Entering the third week of fighting, the international community looks upon Russia and Ukraine and its respective allies in what is to be a potential change in the world order. From the various letters you’ve seen on Russian tanks and military vehicles, the most common one being “Z,” to individuals that have taken center stage around the world quite literally, the war has been full of symbols used for various reasons.

Ukrainian President Volodymyr Zelensky, who was already famous in Ukraine due to his fame as a comedian, has been known as a heroic symbol of bravery around the world. On the other hand, Russia’s Putin had been touted as the 21st century’s new Hitler, drawing comparisons from deadly Nazi Germany. However, this is not where the comparisons stop.

The letter “Z” drawn on Russian tanks (and other vehicles) used to identify whether the vehicles are friendly or not, as well as to determine what point of origin they came from, are now nationalist, pro-war symbols in Russia. It is drawing comparisons to the Nazi Swastika, a logo still banned in Germany due to its horrid history.

What the “Z” symbol originally meant

If you had been watching videos or had viewed photos of the Russian forces advancing into Ukraine, you’ve probably seen those letters that are crudely painted on Russian tanks and military vehicles. SOFREP’s very own Sean Spoonts wrote about these letters last week and what they might mean. Before being a pro-war logo in Russia, the letters painted on Russian vehicles were used for the following:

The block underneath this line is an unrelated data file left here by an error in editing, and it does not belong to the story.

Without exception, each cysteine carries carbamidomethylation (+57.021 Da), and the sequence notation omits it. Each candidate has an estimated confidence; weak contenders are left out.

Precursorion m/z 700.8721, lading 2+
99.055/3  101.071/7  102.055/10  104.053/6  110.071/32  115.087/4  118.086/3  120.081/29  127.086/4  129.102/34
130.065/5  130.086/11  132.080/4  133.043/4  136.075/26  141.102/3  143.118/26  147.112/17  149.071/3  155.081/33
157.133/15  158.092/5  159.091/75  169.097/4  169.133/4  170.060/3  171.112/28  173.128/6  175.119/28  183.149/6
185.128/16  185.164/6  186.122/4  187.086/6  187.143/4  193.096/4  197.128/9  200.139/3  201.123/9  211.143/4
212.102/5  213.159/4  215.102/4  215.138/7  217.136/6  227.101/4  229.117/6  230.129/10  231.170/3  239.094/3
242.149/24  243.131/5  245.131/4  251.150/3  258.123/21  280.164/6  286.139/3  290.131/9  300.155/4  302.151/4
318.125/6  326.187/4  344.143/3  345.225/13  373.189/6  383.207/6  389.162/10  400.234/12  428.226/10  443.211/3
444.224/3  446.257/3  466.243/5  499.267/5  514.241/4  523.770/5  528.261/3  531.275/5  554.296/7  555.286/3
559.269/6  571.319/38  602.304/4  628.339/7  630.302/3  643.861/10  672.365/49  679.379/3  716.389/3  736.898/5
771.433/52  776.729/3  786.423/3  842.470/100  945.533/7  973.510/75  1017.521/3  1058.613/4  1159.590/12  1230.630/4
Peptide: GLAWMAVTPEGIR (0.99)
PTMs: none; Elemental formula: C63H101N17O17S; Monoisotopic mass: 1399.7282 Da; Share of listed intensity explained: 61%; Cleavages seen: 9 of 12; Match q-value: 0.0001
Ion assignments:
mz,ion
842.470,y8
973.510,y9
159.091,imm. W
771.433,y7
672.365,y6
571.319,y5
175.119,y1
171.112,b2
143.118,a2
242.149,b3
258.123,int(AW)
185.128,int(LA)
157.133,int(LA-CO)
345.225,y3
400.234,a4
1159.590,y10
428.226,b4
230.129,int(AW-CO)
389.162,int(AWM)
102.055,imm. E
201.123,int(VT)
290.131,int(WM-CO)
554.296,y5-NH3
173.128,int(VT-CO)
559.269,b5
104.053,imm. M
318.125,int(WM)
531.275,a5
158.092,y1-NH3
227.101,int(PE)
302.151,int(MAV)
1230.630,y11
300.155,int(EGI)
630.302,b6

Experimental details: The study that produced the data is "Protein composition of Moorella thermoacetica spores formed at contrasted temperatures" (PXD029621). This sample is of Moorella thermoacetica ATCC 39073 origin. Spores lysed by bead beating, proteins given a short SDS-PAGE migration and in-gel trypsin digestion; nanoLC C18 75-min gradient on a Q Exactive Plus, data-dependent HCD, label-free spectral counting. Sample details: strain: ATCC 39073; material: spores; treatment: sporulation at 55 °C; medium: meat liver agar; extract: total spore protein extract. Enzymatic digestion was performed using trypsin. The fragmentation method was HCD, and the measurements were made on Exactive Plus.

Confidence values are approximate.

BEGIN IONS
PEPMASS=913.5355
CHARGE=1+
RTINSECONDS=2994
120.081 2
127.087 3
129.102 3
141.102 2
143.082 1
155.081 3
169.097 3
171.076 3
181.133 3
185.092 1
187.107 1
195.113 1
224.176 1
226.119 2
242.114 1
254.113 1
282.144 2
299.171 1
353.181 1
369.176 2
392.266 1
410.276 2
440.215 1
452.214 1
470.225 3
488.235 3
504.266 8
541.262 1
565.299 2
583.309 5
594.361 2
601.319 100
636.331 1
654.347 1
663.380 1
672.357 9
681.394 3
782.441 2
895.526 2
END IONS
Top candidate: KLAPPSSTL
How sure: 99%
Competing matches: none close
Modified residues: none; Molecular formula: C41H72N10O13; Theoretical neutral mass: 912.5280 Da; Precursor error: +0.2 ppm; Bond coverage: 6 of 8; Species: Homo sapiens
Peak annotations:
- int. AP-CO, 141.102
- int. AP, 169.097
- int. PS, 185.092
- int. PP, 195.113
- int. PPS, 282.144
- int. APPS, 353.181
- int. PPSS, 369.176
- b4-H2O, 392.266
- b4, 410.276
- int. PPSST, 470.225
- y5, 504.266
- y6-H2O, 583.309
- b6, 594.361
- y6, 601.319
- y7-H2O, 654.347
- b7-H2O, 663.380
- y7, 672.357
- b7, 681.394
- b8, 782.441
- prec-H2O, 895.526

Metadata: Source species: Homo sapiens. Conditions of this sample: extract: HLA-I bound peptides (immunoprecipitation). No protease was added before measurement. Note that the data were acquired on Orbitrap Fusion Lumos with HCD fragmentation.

• Russian tanks, trucks, armored combat vehicles, and helicopters reportedly do not have radio-based combat ID systems, in marked contrast to the US military which employs them extensively. This shows how far behind the Russian forces have are with regard to their technology. Without these communication systems, they are left to visually identify which units are friendly to prevent friendly fire incidents. This is especially important as Russia and Ukraine both operate much of the same equipment.

So what do the letters mean?

  • Letter “X” means that the unit came from Ramzan Kadyrov’s Chechnya Region.
  • Letter “A” means they are part of the Russian Special Forces (SSO).
  • Letter “V” means the unit is from the Russian Marines.
  • Letter “O” means that the unit came from Belarus.
  • Letter “Z” represents units that are from the Eastern Military District.
  • Lastly, the letter “Z” with the square means that the unit came from the Southern Military District in Crimea.

There were also other interpretations of the Russian “Z,” such as the letter meaning “Za pobedy,” which means “for victory” in Russian, or “Zapad,” meaning “West,” as per a report by CNN. A far-flung interpretation of the “Z” would be “Zorro Squad” or maybe even “Zelensky.” However, we remain convinced that these letters are visual indicators describing their various parent commands, rather than gung-ho, motivational messages.

The “Z” letter as a symbol of Russian nationalist, pro-war pride

From a visual indicator of the location of origin, the Russians and those who are in favor of the war have now turned the letter “Z” symbol as a representation of Russian nationalist pride who support the Russian invasion — an eerily similar representation used by Nazi Germany during their years promoting the so-called Aryan race.